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More zoo and pet cats test positive for COVID-19 virus

USDA reports results in NY pets; additional Bronx Zoo tigers and lions confirmed

April 22, 2020 (published)
Jennifer Fiala and Edie Lau

Screen grab from Animal Planet video
Three lions are among eight big cats at the Bronx Zoo found to have contracted the virus that causes COVID-19. The lions pictured appear in an episode of "The Zoo," an Animal Planet series about the Bronx Zoo.

Two domestic cats in New York and seven more big cats at the Bronx Zoo are confirmed positive for SARS-CoV-2, the virus that causes COVID-19 in humans.

The findings were shared separately by the U.S. Department of Agriculture, World Organisation for Animal Health (OIE) and the Bronx Zoo.

The household cats are the first pets in the U.S. to test positive for the virus. The animals are from different parts of the state, according to a statement issued today by the USDA Animal and Plant Health Inspection Service (APHIS).

Now recovered, both cats were tested for SARS-CoV-2 after presenting to veterinarians with signs of mild respiratory illness. One cat belonged to a person who had tested positive for COVID-19. The other cat came from a household where no one else was confirmed infected. How that cat contracted the novel coronavirus is unclear. "The virus may have been transmitted to this cat by mildly ill or asymptomatic household members or through contact with an infected person outside its home," the USDA offered.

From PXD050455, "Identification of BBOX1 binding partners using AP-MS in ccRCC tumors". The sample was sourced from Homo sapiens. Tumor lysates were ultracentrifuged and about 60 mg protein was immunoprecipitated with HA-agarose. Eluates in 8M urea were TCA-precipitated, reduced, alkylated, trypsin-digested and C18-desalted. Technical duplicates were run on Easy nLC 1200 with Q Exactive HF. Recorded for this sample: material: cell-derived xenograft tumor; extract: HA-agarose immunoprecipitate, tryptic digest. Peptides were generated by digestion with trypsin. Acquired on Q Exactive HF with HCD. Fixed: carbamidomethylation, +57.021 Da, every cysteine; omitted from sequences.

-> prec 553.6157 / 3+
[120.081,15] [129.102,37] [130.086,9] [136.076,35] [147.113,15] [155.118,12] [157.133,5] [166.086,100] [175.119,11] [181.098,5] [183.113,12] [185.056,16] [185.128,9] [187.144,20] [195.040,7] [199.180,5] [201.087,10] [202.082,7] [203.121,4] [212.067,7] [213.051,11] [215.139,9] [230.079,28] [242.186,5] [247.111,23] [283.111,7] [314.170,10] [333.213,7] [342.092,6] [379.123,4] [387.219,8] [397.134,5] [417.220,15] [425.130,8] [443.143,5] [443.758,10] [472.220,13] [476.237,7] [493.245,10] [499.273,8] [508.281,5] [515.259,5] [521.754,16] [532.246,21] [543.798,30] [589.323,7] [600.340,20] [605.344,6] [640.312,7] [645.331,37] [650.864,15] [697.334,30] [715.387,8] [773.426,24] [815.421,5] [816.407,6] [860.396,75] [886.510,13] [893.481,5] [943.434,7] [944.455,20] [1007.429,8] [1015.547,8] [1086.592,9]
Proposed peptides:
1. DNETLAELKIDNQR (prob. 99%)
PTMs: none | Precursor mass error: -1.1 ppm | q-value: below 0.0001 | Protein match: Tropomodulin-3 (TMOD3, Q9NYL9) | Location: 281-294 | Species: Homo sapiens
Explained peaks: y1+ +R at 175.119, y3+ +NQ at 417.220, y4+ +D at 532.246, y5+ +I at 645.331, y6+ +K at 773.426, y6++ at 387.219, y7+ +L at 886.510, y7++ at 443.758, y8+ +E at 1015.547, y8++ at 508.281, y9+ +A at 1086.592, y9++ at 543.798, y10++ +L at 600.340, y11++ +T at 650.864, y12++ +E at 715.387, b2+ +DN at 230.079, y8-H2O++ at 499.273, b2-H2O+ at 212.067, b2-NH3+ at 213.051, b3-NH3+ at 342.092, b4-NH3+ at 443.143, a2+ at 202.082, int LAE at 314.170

Both cases were uncovered earlier this month by Antech Diagnostics, one of two commercial veterinary reference laboratory chains known to be actively surveilling for SARS-CoV-2. Every feline and canine sample sent to Antech laboratories for routine gastrointestinal or respiratory PCR analysis is tested for SARS-CoV-2 also, explained Dr. Jennifer Ogeer, Antech vice president for medical affairs and commercial marketing.

"As of early March until today, we've done over 2,000 samples in the surveillance testing from dogs and cats, most from the United States and some from Canada," Ogeer said. "Our goal has been to detect emergent virus so we can learn the frequency of the virus's transmission from humans to animals."

If Antech finds a presumptive positive, government protocol directs that they contact the USDA, which performs testing at its National Veterinary Services Laboratories in Ames, Iowa. If the positive result is confirmed, the USDA contacts relevant public health authorities. The chain of command restricted Antech from publicizing the results before today, Ogeer said.

Despite infection by the novel coronavirus in the two house cats, USDA and the U.S. Centers for Disease Control and Prevention continue to maintain that there's no need to routinely test companion animals for the virus. (While Antech restricts its SARS-CoV-2 test for surveillance, Idexx Laboratories recently made its test for the virus commercially available to veterinarians.)

"Public health officials are still learning about SARS-CoV-2, but there is no evidence that pets play a role in spreading the virus in the United States," the USDA statement reads. "Therefore, there is no justification in taking measures against companion animals that may compromise their welfare. Further studies are needed to understand if and how different animals, including pets, could be affected. … At this time, routine testing of animals is not recommended."